Stephen Wolfram, in "A New Kind of Science", attempts to remove the assumption of an underlying space from his cellular automata by devising automata that operate on networks. This approach is also being followed by some physicists. The idea is that space will emerge implicitly from the network updating rules.
To specify a linkage from one node to another in a network, you have to have some way to identify those nodes. Such identification requires O(log(n)) bits, where n is the size of the network. Wolfram limits himself to nodes with three connections each, however even these simple nodes may require arbitrarily large amounts of information to specify, if the network is allowed to become arbitrarily large.
This feels wrong.
The idea might be salviagable though. Suppose for each node, instead of listing the identity of other nodes that it connects to we just listed some connectivity information. eg: Neighbour1 links to me, Neighbour2 links to Neighbour1, Neighbour3 links to Neighbour2 and me. This would mean a small, finite amount of information per node. I'll call this representation a "routework". (Note: the neighbours of a node are assigned a definite order in a routework)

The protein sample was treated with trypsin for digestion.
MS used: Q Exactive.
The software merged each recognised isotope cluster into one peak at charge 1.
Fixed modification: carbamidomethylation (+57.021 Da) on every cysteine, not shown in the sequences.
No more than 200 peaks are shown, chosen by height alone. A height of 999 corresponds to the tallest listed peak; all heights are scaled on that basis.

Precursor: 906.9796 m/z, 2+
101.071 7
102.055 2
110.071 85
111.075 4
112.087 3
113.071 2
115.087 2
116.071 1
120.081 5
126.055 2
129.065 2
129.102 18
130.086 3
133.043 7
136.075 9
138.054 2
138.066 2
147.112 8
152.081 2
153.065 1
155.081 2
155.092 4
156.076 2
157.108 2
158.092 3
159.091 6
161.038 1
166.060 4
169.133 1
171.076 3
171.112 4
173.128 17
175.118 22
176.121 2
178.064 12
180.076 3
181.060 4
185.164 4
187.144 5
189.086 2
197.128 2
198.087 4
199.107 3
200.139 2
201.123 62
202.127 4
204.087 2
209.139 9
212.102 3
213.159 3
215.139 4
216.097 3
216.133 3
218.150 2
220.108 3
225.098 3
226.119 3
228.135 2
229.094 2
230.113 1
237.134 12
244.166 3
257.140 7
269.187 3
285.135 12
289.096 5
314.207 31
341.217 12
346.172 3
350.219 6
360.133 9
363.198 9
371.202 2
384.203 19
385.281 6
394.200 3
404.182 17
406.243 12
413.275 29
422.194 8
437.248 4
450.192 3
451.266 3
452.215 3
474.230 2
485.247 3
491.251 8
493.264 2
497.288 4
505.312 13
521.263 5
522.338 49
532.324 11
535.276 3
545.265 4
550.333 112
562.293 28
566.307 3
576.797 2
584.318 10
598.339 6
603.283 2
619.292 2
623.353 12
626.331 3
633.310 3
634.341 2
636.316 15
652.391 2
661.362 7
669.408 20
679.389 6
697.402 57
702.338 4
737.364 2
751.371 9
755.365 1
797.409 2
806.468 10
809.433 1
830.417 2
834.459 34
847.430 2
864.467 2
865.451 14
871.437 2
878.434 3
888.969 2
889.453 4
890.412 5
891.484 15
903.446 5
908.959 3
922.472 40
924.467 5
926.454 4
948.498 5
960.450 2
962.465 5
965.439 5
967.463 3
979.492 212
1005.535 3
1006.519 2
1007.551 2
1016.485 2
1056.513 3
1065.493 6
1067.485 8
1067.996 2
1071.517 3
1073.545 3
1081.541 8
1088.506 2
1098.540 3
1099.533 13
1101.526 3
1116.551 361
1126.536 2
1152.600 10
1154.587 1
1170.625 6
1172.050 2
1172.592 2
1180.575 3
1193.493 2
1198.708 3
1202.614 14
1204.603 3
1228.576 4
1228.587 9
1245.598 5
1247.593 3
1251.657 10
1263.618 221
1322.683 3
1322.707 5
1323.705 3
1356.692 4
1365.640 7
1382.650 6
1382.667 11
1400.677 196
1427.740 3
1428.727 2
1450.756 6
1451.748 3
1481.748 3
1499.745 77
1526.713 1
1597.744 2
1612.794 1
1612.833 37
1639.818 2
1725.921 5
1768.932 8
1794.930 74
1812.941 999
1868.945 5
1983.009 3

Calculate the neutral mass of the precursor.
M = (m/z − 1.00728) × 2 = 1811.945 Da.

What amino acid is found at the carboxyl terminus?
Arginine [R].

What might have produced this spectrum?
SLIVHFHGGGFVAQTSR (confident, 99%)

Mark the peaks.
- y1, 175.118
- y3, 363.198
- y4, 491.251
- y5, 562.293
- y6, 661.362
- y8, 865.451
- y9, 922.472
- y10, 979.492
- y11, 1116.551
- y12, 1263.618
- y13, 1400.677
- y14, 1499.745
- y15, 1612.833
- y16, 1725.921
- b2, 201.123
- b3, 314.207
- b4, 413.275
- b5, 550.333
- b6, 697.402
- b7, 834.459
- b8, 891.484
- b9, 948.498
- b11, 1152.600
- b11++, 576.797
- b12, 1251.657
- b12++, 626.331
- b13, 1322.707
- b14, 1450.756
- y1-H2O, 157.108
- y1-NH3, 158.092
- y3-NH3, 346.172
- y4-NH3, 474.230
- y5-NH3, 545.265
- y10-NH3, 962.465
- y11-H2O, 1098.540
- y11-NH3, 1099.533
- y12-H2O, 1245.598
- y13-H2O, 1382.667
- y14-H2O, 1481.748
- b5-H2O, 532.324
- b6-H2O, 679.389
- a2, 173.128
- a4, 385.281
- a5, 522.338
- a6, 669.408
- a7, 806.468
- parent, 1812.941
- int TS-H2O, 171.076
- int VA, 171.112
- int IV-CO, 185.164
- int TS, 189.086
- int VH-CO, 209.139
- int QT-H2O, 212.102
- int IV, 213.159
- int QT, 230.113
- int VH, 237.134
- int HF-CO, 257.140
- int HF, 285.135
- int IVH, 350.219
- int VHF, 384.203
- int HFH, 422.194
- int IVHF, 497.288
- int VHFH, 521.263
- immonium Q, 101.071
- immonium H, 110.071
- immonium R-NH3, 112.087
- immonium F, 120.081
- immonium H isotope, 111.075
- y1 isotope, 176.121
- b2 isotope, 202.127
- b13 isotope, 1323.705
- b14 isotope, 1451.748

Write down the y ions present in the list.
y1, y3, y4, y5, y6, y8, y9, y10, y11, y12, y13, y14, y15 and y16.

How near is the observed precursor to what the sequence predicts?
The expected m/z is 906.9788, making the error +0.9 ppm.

A routework might be built, starting from a single node, by some node-substitution system that ensures all affected nodes maintain information that is complete and self-consistent. This would guarantee the routework as a whole to fully and consistently describe a network. Such rules can be described in finite bits.
A routework can be represented as a string of bits -- start by queueing an arbitrary node, then for each node in the queue output its description and add any as-yet unqueued nodes to the end of the queue. This representation is decodable into the original routework. Any routework can be represented in this way using O(n) bits, whereas general networks can only be represented in O(n*log(n)) bits.
From this we can see that the routework must place some restriction on the form of network it can describe -- perhaps an upper limit on the dimension of the network. In a network, any node can link to any other, and small world phenomena can occur (eg hyper-cube structured networks). So just using this representation gets us half-way to a spatial network.
Question: How much such information suffices to allow the full structure of the network to be inferred, for networks with various properties?